Lady Gaga will be honoured with a Hero Award for the US gay youth charity The Trevor Project, while Google receives one for its work promoting its gay employees.

The charity, which works with LGBT youth to prevent suicide by offering support over the telephone and online, will be giving the award at its annual Trevor Live event in Hollywood on 4 December.

The bisexual star announced this month the launch of the Born This Way Foundation, named after her hit single and album that will focus on issues including bullying prevention.

Last week, Lady Gaga topped a poll of Stonewall supporters as the celebrity who was seen to have done most to tackle bullying this year, with 46% of the vote.

David McFarland, Interim Executive Director and CEO of The Trevor Project, said: “Our young people are at the center of a health crisis, and vocal leaders like Lady Gaga and technology leaders like Google Inc have stepped up to help change our culture.

“Our honorees are working with The Trevor Project to make a better today and a brighter tomorrow for youth. We are proud to honor Lady Gaga with the Trevor Hero Award and Google Inc with the Trevor 2020 award for their work to help young people express their true selves with pride.”

The Trevor Hero Award will be given to Lady Gaga for being an “inspiration to youth” and increasing visibility and understanding of LGBT people.

The charity said Google Inc had become a leader in championing LGBT workplace equality over the past decade by advocating for equal policies and benefits for employees, expanding the presence of their LGBTQ employee resource group globally.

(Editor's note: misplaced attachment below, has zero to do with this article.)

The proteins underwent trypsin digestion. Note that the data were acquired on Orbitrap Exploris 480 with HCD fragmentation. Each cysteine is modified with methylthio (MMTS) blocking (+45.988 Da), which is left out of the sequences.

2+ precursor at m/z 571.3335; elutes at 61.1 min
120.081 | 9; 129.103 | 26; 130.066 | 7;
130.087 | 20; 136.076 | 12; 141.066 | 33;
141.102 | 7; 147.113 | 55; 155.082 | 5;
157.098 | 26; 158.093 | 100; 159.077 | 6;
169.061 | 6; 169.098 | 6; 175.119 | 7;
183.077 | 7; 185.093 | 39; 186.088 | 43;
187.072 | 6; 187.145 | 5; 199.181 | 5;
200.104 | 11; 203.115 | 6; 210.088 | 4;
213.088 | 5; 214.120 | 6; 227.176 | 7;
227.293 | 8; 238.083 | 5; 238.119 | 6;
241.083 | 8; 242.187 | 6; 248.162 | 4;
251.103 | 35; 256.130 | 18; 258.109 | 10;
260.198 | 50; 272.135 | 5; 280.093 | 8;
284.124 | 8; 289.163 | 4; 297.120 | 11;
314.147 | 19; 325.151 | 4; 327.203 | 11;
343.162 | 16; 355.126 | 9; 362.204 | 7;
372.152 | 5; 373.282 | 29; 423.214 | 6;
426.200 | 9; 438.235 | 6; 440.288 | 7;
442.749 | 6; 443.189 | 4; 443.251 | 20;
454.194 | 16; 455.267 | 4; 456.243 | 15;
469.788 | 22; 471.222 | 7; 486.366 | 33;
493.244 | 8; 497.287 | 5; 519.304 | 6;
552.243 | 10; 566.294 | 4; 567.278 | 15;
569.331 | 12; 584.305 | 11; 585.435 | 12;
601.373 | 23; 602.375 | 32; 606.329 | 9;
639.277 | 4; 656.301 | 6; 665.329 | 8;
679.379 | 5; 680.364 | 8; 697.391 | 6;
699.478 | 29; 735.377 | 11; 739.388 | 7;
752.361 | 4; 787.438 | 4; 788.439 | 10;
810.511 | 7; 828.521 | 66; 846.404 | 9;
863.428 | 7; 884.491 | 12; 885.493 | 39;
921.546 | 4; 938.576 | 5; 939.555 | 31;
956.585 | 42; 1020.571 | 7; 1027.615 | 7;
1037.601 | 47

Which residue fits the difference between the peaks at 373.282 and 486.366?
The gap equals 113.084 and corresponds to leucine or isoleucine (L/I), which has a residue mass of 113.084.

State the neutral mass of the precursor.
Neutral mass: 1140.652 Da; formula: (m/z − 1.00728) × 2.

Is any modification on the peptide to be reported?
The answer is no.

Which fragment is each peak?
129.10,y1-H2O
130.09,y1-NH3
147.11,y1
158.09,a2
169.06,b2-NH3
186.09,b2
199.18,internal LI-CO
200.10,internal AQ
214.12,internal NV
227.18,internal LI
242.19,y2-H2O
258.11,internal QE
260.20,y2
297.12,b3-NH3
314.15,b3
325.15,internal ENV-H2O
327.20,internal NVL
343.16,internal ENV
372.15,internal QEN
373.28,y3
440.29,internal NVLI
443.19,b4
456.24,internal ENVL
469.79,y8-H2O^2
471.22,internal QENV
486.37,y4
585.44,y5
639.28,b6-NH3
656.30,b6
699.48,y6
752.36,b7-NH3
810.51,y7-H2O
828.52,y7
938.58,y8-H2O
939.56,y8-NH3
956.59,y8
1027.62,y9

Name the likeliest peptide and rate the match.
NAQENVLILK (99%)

Yolanda Mangolini, Director of Global Diversity & Inclusion and Talent & Outreach Programs at Google Inc. said: “We are honored and humbled to be recognized with the Trevor 2020 Award.

“We applaud The Trevor Project for their commitment to providing services and creating safe spaces for LGBTQ youth in need, and look forward to a continued partnership.”

In 2010, Google voluntarily compensated gay and lesbian workers in the US for inequalities they experienced in tax laws.

Federal laws which do not recognise gay relationships mean that gay workers pay more tax when their partners receive domestic health benefits.

Straight married couples do not have to pay the tax, which has been estimated to be as high as $1,000 a year.

When users search for gay-related terms in June, usually recognised as Pride month, Google wraps a rainbow around the search box.

The Trevor Project was recently named one of the White House’s Champion of Change, for leadership and innovation in suicide prevention.

Alan Cumming won the charity’s Hero Award in 2008.